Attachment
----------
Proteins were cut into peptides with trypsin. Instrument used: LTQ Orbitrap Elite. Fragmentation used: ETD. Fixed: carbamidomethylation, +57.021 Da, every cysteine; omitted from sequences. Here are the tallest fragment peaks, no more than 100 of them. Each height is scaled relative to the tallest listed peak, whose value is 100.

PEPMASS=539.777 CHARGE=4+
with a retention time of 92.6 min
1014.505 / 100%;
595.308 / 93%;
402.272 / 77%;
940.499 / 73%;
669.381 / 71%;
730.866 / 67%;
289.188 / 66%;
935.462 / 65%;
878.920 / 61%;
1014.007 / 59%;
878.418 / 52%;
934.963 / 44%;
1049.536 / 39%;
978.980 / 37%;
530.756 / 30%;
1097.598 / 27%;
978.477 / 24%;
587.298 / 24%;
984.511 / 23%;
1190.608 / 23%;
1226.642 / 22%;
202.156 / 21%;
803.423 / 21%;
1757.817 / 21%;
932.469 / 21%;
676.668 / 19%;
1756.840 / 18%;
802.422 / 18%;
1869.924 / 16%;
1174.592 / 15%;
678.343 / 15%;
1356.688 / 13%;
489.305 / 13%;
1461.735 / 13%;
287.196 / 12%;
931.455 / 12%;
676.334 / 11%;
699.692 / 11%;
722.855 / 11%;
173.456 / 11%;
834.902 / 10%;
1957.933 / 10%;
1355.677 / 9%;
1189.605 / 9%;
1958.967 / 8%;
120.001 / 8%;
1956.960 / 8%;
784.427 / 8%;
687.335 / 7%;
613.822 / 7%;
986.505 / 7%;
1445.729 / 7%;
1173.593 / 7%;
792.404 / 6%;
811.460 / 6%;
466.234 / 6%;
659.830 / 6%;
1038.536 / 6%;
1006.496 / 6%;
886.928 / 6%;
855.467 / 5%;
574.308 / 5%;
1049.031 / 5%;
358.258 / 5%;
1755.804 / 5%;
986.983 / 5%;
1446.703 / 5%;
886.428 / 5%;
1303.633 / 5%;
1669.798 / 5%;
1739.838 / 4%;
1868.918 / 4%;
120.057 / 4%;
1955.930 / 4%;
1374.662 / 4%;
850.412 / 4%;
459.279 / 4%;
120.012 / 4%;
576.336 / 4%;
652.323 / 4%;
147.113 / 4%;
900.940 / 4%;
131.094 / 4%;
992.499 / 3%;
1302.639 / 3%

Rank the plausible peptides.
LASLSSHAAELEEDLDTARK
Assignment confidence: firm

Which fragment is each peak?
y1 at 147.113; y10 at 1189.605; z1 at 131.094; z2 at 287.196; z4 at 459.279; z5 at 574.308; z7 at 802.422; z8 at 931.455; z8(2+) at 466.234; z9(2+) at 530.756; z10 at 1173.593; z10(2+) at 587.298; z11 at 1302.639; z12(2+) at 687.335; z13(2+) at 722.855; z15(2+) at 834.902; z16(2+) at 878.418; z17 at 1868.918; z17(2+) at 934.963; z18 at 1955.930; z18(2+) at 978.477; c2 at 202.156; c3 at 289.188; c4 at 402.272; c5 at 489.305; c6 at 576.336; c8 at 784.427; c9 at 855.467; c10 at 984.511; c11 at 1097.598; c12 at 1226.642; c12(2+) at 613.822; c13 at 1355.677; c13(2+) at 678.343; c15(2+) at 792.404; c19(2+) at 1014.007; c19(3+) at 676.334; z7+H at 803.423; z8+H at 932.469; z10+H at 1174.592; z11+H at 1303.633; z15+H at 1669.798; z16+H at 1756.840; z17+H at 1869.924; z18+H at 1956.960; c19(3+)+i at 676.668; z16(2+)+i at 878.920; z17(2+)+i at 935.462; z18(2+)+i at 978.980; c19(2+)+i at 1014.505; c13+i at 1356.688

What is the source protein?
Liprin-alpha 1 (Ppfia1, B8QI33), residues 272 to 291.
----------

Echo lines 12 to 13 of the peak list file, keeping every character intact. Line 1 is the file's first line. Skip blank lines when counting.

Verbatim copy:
878.920 / 61%;
1014.007 / 59%;